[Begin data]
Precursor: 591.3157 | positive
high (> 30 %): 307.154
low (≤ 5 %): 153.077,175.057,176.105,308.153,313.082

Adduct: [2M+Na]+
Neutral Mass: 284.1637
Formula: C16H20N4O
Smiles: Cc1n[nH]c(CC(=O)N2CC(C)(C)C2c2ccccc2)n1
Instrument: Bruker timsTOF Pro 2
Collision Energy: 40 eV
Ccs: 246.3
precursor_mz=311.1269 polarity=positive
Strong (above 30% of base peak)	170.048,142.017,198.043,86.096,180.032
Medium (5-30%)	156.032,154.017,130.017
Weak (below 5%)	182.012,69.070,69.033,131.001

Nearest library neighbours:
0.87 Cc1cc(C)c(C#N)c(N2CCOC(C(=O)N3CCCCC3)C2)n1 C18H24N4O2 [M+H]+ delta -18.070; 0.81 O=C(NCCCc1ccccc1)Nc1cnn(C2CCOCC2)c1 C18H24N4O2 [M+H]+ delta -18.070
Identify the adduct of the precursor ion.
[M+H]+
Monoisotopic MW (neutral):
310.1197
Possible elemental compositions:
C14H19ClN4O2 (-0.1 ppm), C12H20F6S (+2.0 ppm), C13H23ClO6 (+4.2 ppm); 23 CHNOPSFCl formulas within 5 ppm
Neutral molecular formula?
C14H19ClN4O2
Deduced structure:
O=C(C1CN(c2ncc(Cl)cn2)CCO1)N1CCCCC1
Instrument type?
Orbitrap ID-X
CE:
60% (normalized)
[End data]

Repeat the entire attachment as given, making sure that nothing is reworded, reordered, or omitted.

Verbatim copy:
Precursor: 591.3157 | positive
high (> 30 %): 307.154
low (≤ 5 %): 153.077,175.057,176.105,308.153,313.082

Adduct: [2M+Na]+
Neutral Mass: 284.1637
Formula: C16H20N4O
Smiles: Cc1n[nH]c(CC(=O)N2CC(C)(C)C2c2ccccc2)n1
Instrument: Bruker timsTOF Pro 2
Collision Energy: 40 eV
Ccs: 246.3
precursor_mz=311.1269 polarity=positive
Strong (above 30% of base peak)	170.048,142.017,198.043,86.096,180.032
Medium (5-30%)	156.032,154.017,130.017
Weak (below 5%)	182.012,69.070,69.033,131.001

Nearest library neighbours:
0.87 Cc1cc(C)c(C#N)c(N2CCOC(C(=O)N3CCCCC3)C2)n1 C18H24N4O2 [M+H]+ delta -18.070; 0.81 O=C(NCCCc1ccccc1)Nc1cnn(C2CCOCC2)c1 C18H24N4O2 [M+H]+ delta -18.070
Identify the adduct of the precursor ion.
[M+H]+
Monoisotopic MW (neutral):
310.1197
Possible elemental compositions:
C14H19ClN4O2 (-0.1 ppm), C12H20F6S (+2.0 ppm), C13H23ClO6 (+4.2 ppm); 23 CHNOPSFCl formulas within 5 ppm
Neutral molecular formula?
C14H19ClN4O2
Deduced structure:
O=C(C1CN(c2ncc(Cl)cn2)CCO1)N1CCCCC1
Instrument type?
Orbitrap ID-X
CE:
60% (normalized)